Once it’s done, he’ll head for the city and get down to business.

It’s not ideal but it can’t be helped. Handball has owned him for as far back as he can remember, but its grip on him is starting to loosen.

He says these will be his last world championships and then, if he can follow up with his 10th All-Ireland title next year, he’ll leave it at that. He has to.

“It’s the sacrifices. It’s just not a normal life. Other people can integrate their lives into playing, but I find it’s all or nothing. I suppose it just depends on personalities.

“And while I have done a decent job over the past couple of years of incorporating other areas of life – teaching and things like that – unless I can be fully focussed on it I don’t really get the same out of it.

“When I’m playing handball, I just don’t have time to do other things. Maybe I should try to make time, but then I wouldn’t get the same feeling out of the handball. Even if I won, I would still feel that I didn’t put everything into it.”

There’s a restlessness about Brady, a discontent with what is and a drive for what could be.

His intercounty career with Cavan stretched out over a decade, but brought mostly sadness and hurt that he knew wasn’t shared by everyone around him or above him.

His last dance in a Cavan shirt was a demolition by Cork in a 2010 qualifier in Páirc Uí Chaoimh when he came on at half-time with Cavan already 11 points down.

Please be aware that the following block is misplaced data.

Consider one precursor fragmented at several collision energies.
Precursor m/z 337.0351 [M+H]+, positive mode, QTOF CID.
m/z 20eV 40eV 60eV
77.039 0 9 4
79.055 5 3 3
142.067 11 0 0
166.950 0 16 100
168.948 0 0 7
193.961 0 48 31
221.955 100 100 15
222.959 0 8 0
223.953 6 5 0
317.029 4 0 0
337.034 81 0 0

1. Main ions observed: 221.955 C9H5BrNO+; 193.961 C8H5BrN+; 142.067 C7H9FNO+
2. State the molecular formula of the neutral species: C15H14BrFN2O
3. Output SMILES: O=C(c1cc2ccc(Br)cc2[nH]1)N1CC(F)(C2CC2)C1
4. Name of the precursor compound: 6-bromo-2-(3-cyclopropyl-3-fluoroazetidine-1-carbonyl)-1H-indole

Afterwards, some local kids looked for his autograph.

“They were obviously handball players,” he says. “It was just so humiliating.

“I would think a lot. I analyse a lot. I read a lot of books and try to work out the deeper side of life. I read a lot of psychology books. I made peace a long time ago that this was the course my life was going to take and I was very happy and content at the decisions that I made.

“I wasn’t always like that and in my early 20s I would have done a lot of worrying over whether this was the right thing to do. Was it right to put so much of myself into this sport?

“But that’s just my nature. I wanted to do something different. I was always like that, even when

I was younger. The road less- travelled, you know? It might be a rockier road, but it’s more rewarding in the end. But now I see handball as just one chapter.

“I really do believe there’s better things ahead. I totally believe that. I go to Croke Park and watch the All-Ireland final and I think to myself that maybe some day Cavan can be there.

“I totally believe that can happen. And maybe I can be involved.”

That’s for another day though. For now, he has a title to defend. He clipped a Jim McGuinness quote out of the paper the day after the All-Ireland, the one where the Donegal manager said he didn’t once think about losing in the fortnight before the game.

It rang a loud bell with him.

“Look, I appreciate that anything can happen. Every tournament is so different. But, of course, doubts do creep in and they’re the fuel that drive you on. McGuinness would have had those, of course he would.

“But I would be very much at his way of thinking – I cannot contemplate losing. I cannot entertain the thought of losing.

I just can’t go there.”